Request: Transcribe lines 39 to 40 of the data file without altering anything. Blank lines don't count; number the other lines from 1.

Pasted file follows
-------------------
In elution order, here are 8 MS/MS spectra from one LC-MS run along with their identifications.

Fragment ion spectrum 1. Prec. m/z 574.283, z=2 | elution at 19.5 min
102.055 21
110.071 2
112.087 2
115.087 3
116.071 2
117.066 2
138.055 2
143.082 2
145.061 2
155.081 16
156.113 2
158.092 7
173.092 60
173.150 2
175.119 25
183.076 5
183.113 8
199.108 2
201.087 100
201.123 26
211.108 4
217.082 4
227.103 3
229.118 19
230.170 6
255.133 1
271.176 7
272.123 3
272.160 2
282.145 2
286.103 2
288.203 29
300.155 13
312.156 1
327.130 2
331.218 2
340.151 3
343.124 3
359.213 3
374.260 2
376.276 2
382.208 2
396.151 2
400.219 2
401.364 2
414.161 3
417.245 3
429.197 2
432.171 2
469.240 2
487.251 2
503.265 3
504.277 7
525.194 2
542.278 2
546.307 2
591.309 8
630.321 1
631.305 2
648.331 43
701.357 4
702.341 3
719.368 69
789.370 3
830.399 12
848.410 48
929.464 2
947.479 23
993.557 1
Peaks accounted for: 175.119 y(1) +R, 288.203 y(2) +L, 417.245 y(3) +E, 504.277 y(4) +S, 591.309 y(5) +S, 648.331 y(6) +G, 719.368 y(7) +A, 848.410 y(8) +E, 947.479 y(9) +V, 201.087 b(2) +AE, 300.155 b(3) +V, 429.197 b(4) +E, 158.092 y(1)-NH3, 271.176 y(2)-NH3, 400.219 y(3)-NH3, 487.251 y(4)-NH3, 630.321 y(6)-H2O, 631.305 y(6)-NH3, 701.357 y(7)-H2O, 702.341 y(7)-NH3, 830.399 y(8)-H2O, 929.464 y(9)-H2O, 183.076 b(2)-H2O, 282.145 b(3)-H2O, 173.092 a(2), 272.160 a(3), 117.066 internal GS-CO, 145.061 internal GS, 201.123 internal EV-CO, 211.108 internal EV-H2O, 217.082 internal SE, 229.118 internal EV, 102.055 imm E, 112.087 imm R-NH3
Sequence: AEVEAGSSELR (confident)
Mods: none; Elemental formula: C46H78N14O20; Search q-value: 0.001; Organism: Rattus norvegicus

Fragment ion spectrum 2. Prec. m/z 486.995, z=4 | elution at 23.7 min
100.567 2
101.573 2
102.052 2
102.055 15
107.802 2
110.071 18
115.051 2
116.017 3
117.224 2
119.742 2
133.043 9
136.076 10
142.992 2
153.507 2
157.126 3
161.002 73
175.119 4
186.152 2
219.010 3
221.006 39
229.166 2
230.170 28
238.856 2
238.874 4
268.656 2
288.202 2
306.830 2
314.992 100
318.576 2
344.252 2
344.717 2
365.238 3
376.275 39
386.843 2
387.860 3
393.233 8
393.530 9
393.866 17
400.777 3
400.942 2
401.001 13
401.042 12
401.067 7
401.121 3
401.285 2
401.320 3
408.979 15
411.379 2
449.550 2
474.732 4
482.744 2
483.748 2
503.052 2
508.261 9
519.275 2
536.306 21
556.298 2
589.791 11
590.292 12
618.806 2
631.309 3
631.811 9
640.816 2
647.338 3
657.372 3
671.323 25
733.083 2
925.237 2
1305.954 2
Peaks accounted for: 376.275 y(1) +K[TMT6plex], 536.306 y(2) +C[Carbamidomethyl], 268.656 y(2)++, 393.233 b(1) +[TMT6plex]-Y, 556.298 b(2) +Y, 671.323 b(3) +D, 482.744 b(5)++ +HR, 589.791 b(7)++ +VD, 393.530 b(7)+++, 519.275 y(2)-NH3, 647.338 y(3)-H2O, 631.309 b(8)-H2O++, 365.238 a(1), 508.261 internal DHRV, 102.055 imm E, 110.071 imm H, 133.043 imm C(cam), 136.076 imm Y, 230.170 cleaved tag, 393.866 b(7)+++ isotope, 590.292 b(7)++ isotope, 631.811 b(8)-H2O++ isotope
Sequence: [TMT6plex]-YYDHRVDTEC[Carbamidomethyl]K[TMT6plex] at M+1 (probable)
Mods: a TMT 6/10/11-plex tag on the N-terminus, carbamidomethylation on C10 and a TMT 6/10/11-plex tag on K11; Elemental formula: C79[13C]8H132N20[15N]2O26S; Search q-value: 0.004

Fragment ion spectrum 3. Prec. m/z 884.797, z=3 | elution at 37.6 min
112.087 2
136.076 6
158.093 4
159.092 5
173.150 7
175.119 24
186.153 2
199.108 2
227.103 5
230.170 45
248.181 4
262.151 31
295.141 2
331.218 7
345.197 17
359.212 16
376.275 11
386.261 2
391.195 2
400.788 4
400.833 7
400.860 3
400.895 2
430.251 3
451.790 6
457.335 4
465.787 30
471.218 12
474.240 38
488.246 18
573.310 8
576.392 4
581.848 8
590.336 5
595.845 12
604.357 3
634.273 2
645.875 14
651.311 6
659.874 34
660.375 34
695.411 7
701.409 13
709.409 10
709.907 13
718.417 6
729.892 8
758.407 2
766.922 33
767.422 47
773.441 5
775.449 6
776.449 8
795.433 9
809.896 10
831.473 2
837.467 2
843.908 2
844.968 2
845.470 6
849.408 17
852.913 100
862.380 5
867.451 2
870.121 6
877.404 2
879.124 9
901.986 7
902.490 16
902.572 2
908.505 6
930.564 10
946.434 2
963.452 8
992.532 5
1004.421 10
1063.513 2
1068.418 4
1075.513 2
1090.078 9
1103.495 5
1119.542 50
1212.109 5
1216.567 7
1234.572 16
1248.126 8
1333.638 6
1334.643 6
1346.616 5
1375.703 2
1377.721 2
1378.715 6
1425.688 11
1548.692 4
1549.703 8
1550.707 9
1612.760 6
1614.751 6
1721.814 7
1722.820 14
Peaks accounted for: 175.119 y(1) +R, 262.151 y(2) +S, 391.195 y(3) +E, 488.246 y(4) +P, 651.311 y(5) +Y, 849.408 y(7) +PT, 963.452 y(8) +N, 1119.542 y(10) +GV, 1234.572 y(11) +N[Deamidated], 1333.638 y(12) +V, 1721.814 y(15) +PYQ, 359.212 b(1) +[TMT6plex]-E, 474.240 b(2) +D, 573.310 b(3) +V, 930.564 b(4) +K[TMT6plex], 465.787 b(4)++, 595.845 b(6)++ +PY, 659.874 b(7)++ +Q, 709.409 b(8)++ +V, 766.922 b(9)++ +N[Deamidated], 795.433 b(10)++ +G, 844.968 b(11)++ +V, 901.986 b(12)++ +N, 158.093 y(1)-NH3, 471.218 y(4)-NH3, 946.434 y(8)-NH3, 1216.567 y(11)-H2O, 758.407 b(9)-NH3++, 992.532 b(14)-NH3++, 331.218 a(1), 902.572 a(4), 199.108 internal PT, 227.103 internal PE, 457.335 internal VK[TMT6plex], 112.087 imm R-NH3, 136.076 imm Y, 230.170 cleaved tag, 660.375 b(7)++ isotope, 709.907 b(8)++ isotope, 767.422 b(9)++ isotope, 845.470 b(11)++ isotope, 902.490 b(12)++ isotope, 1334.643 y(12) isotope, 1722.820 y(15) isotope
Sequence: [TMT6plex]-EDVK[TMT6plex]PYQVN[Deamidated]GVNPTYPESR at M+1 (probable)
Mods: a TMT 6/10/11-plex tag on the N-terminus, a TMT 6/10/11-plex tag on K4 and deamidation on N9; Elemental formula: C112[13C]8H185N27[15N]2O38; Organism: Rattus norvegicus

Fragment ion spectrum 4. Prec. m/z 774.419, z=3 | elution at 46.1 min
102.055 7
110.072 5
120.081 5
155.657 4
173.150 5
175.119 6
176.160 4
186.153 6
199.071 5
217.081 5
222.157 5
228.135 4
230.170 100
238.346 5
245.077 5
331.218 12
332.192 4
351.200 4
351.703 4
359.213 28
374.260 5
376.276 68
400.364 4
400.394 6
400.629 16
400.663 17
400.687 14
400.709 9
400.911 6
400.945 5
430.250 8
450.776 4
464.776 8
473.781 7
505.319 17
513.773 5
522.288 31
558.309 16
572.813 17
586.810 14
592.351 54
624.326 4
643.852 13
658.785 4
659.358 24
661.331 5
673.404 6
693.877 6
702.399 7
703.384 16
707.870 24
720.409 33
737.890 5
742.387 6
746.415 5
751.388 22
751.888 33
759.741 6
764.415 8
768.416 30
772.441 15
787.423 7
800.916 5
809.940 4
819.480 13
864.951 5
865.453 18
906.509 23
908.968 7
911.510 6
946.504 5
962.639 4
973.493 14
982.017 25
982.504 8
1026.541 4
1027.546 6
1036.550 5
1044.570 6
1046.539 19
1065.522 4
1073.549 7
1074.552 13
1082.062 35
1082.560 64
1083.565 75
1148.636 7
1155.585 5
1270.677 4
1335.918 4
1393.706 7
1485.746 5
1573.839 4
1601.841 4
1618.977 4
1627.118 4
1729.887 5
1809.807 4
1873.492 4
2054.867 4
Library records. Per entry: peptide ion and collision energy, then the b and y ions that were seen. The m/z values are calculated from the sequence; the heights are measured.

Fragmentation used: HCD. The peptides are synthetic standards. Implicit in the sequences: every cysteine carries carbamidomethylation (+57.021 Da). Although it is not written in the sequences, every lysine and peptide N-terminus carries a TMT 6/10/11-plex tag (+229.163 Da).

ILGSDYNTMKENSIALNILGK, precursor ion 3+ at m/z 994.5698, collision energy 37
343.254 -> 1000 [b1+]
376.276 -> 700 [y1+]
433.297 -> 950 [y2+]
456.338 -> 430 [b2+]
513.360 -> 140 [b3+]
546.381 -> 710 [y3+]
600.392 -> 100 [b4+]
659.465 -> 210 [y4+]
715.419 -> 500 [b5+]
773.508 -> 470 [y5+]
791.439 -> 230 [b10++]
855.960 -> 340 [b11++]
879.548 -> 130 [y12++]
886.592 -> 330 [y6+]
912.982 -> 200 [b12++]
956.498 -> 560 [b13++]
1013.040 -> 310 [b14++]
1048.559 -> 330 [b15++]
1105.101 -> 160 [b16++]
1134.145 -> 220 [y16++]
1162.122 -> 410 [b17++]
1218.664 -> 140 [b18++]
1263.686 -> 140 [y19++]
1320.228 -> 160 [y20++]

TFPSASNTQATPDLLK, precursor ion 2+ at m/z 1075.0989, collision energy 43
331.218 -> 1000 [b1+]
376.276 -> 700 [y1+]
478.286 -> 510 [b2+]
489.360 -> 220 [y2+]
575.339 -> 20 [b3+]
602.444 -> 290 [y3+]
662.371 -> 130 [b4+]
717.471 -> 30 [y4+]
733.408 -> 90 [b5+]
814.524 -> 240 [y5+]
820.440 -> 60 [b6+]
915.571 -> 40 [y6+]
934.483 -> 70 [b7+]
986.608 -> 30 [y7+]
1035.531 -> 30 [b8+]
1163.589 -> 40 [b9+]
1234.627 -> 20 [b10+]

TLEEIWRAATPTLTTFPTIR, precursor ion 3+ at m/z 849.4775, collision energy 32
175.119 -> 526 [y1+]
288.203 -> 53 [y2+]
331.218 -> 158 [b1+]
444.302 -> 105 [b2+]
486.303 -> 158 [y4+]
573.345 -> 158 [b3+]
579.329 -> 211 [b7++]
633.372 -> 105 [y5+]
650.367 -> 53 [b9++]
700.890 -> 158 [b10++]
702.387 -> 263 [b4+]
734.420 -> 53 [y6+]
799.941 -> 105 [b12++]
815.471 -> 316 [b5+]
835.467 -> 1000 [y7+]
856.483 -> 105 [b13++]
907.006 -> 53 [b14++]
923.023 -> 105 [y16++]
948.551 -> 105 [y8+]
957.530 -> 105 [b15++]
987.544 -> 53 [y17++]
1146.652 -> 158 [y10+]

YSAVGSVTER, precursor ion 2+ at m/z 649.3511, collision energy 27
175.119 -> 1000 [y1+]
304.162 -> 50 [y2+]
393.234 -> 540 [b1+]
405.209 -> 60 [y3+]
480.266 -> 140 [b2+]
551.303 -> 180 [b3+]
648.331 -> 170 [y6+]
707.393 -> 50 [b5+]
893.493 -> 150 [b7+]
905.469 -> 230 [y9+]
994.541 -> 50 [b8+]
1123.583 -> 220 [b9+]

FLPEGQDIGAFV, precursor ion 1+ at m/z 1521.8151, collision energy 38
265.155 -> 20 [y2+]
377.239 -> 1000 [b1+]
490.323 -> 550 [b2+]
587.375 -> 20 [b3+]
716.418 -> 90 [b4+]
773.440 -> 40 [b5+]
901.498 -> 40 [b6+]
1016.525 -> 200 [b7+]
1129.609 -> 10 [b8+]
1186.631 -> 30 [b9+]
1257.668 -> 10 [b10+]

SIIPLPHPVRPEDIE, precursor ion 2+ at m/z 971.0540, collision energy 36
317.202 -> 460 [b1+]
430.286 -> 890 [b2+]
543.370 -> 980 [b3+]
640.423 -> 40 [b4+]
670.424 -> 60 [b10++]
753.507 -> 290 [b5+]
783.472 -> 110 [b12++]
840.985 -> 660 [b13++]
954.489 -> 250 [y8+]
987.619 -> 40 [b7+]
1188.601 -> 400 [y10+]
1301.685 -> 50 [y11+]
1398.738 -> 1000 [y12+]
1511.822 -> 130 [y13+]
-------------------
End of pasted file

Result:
340.151 3
343.124 3